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Why World War I Ended With an Armistice Instead of a Surrender

October 31, 2018 in History

By Patrick J. Kiger

Both sides had suffered too much to continue, but Germany would be left battered by harsh terms.

On Nov. 11, 1918, at precisely 11:00 a.m., along the Western Front in France, the incessant boom of artillery abruptly went silent. An American medical officer, Stanhope Bayne-Jones, suddenly could hear water dripping off a bush next to him. “It seemed mysterious, queer, unbelievable,” he later recalled, according to an account on the U.S. National Library of Medicine website. “All of the men knew what the silence meant, but nobody shouted or threw his hat in the air.” It took hours for the reality to sink in. World War I—the bloodiest conflict so far in human history, with more than with more than 8.5 million military casualties—had finally ended.

The war ended with an armistice, an agreement in which both sides agree to stop fighting, rather than a surrender. By November 1918, both the Allies and Central Powers who’d been battering each other for four years were pretty much out of gas. German offensives that year had been defeated with heavy casualties, and in late summer and fall, the British, French and U.S. forces had pushed them steadily back. With the United States able to send more and more fresh troops into combat, the Germans were outmatched. As Germany’s allies crumbled around them as well, the war’s outcome seemed clear.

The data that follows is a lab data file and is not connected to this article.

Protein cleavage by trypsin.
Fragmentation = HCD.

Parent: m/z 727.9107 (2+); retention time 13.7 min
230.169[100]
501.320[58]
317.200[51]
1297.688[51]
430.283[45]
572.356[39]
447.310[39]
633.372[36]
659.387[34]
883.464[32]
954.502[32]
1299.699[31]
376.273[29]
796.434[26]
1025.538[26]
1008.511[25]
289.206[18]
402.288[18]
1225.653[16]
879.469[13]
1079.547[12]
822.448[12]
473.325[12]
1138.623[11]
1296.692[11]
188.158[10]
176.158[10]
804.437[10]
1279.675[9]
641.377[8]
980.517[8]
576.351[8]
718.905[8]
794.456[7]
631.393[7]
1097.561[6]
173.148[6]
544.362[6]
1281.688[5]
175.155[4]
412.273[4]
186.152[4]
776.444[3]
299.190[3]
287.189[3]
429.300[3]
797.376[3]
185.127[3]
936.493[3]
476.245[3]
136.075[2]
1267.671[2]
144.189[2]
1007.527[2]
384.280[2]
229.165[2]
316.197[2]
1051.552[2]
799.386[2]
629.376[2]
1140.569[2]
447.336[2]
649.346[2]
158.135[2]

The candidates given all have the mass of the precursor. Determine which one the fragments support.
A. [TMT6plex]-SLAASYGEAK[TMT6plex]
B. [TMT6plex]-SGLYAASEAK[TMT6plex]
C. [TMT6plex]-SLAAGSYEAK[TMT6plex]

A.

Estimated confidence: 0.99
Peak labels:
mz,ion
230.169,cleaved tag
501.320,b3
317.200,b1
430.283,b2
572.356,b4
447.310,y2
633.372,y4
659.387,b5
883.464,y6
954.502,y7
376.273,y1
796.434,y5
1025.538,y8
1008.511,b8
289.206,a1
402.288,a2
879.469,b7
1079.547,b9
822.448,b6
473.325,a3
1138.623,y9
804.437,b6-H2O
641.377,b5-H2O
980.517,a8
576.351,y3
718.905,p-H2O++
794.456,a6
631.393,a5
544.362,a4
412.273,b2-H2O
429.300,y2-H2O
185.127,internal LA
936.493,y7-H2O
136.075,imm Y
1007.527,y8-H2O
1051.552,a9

Soldiers celebrating World War I Armistice in November, 1918.

Even so, both sides were ready for the carnage to stop. “An invasion of Germany would have required too much in terms of morale, logistics and resources,” explains Guy Cuthbertson of Liverpool Hope University and author of Peace at Last: A Portrait of Armistice Day, 11 November 1918. Beyond that, “where would it end? Berlin is a long way from France.” Instead, “There was a need to end the war as soon as possible as long as the Allies could achieve peace with victory.”

Read more: Life in the Trenches of World War I

Germany’s political and military situation were weak enough that the Germans feared being conquered, Cuthbertson says. “Germany was suffering from starvation,” he says, with the situation getting worse “by the hour.”

Germany asked to negotiate an armistice.

In fact, the Germans had started making overtures about an armistice in early October. At first they tried to go through U.S. President Woodrow Wilson, fearing that the British and the …read more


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